By Isabel Espina, VP of Enterprise Architecture, ADP and 2016 recipient of Anita Borg Institute "Woman of Vision" award
"What's it like being a woman in tech?" is a question I'm often asked. Throughout my career, the lack of women in STEM-oriented roles has always been very apparent. According to the Bureau of Labor Statistics, women still account for only 25 percent of full-time workers in computer and mathematical occupations and 14 percent in architecture and engineering.1
When I started my career 30 years ago, this disparity was even more pronounced. I was working in operations for a bank after graduating with my degree in electrical engineering and computer science. Now, as I look back on my career and am celebrating my 20-year anniversary with ADP, I'm happy to say that there has been significant progress.
Throughout the past two decades, ADP and I have evolved alongside each other as innovators. Since I was young, I gravitated towards science and math. I loved that these fields provided a problem to solve and endless creative possibilities to explore in solving them. This is what attracted me to ADP in the first place Ð the opportunity to imagine and make an impact. When I was hired to be a part of the Technology and Strategic Architecture team, I was able to use my technical chops to design software and creatively troubleshoot problems Ð directly contributing to ADP's transformation into a technology leader, and helping to keep our pulse on how big data and applications impact the way people work in an increasingly complex digital world.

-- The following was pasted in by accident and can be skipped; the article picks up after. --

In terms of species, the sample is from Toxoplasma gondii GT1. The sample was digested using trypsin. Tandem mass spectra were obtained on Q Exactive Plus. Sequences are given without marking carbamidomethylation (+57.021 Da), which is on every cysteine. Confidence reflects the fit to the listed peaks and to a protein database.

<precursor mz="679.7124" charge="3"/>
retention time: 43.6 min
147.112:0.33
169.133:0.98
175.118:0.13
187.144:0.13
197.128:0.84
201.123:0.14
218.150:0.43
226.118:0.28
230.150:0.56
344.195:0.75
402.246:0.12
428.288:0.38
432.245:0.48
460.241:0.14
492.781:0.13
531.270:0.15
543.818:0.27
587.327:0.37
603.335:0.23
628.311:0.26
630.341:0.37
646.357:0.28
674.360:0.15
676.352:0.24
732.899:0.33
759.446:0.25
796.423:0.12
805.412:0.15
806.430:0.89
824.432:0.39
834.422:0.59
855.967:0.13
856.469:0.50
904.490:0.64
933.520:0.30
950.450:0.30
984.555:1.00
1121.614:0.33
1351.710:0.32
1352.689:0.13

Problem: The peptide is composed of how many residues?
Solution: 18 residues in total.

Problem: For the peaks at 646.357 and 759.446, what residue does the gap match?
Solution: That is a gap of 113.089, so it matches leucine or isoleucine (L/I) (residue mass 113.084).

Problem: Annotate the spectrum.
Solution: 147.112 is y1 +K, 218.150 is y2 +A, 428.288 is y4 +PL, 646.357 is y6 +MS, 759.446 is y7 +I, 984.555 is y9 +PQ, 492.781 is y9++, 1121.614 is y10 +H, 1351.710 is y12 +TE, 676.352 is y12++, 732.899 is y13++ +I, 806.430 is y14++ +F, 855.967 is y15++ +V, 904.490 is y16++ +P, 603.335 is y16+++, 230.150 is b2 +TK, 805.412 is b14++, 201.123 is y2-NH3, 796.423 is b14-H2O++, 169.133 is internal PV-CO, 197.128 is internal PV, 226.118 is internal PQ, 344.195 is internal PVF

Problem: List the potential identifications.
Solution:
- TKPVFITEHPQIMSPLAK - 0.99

An integral part of my development as a female leader has been the people I surround myself with, my teammates. Whether it was working as a database administrator for our former Pay Expert tool, or designing standards for our systems to communicate with one another, my teammates always inspired me. I've also had mentors, both male and female, during my time at ADP, who've demonstrated through their character and commitment to innovation what it means to lead. My first boss at ADP, Inna Brovman, was a huge inspiration as a working mother. She was a resourceful, strong woman who advised me on how to manage my work and home life at a time I was considering (and slightly overwhelmed by) the prospect of starting a family.
Other bosses, like my current one Roberto Masiero, the head of the ADP Innovation Lab, have helped me make important decisions about my career trajectory. At times, I wanted to stay along a more technical path to represent for the ladies. Now, in my position leading the Enterprise Architecture team, I get to do that in a different way: maintaining my technical skills while taking on a role in which I can effect change in how the business is run.
For other women in technology, here's my advice: when you get where you want to go, turn back around and help clear the road for the next. That's how we will continue to chart a path for the next generation of female technologists, engineers and scientists.
I believe this mentality of mentorship is a big reason why ADP again has made the Anita Borg Institute's Top Companies for Women Technologists in 2017. To me, this list gives us the examples to look to in creating the path of leading more young people, especially young girls, to fulfilling STEM careers. But we need to continue building on it. The small decisions you or I make day-to-day just might be the stepping stone a future tech leader needs to keep putting one foot in front of the other.